We've already seen molecular elevators
, keypad locks
, and even spiders
, but a team of scientists at the University of Tokyo have now further expanded our pint-sized toolkit, crafting a pair of molecular scissors for those hard to reach places. Apparently, the scientists used rings of carbon and hydrogen for the blades, with a "chiral ferrocene" molecule supplying the pivot point, and couple of "phenylene groups" acting as handles -- all of which adds up to to a mere three nanometers in length. To manipulate the scissors, the scientists simply alternate between shining visible light and UV rays to open and close 'em. According to LiveScience, the team's now working on a slightly larger pair of clippers that can be operated remotely, potentially for use inside the human body -- which is only a somewhat less scary prospect than a swarm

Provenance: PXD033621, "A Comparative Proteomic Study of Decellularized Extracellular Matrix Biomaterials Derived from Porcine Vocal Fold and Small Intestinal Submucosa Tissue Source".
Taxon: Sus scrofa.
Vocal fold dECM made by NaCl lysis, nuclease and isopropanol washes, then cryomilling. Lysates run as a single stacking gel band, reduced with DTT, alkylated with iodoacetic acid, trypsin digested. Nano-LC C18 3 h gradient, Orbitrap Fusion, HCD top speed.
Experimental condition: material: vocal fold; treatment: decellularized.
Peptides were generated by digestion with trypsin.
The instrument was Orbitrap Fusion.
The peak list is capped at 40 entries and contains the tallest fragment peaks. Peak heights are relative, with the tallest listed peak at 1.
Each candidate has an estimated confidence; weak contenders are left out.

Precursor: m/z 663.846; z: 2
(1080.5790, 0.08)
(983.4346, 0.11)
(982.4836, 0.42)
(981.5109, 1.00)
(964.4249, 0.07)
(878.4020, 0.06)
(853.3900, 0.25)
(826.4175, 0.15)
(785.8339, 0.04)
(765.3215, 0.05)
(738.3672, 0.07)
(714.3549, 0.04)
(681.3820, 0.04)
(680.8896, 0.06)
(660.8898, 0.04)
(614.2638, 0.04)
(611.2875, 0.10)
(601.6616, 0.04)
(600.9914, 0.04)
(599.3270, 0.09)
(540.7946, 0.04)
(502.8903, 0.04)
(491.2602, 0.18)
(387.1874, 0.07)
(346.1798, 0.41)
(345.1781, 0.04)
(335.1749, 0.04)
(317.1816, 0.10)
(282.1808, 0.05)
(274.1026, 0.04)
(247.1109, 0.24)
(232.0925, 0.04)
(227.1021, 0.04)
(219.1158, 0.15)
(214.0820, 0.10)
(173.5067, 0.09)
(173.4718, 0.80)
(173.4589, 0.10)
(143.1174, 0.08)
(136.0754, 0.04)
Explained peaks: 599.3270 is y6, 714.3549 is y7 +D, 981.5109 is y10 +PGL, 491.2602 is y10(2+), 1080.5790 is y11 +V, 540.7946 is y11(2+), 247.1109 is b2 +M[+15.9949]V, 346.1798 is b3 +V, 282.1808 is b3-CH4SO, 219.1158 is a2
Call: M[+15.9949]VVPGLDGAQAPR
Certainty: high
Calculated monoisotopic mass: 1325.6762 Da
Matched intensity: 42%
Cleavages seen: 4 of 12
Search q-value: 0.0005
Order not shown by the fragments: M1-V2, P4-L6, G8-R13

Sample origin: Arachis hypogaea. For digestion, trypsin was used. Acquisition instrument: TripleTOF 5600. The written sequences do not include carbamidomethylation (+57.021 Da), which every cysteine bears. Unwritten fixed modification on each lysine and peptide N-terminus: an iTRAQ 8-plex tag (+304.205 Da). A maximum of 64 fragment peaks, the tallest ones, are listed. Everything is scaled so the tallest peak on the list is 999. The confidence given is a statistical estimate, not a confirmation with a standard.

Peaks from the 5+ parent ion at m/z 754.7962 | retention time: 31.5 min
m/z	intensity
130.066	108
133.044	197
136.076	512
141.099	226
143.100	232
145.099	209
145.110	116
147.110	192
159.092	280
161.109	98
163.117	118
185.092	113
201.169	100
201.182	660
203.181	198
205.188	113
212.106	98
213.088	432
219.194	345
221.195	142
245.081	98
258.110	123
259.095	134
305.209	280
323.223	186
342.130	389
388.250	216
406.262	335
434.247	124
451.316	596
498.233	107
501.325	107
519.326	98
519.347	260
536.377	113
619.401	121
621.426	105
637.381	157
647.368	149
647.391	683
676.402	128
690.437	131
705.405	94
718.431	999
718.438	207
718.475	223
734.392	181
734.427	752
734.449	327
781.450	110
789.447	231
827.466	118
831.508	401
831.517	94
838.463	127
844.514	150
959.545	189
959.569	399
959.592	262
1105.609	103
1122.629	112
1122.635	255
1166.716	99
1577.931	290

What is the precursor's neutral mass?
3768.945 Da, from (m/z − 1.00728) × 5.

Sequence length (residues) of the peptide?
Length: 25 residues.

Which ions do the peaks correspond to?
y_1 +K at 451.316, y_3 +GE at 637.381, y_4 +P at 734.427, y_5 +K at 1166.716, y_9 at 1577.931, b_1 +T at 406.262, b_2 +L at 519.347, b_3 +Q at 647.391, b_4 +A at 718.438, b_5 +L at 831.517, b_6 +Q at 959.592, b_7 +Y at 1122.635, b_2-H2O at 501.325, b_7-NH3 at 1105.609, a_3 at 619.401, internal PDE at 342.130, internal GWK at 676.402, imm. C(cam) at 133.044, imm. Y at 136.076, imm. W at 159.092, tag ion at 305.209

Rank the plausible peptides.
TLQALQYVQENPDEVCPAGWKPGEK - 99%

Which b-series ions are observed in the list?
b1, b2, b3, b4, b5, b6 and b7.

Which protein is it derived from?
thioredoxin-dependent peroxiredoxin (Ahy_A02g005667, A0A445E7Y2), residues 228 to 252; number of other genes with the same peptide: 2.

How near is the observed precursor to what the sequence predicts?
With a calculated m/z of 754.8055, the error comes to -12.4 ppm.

being let loose for a little autonomous repair work.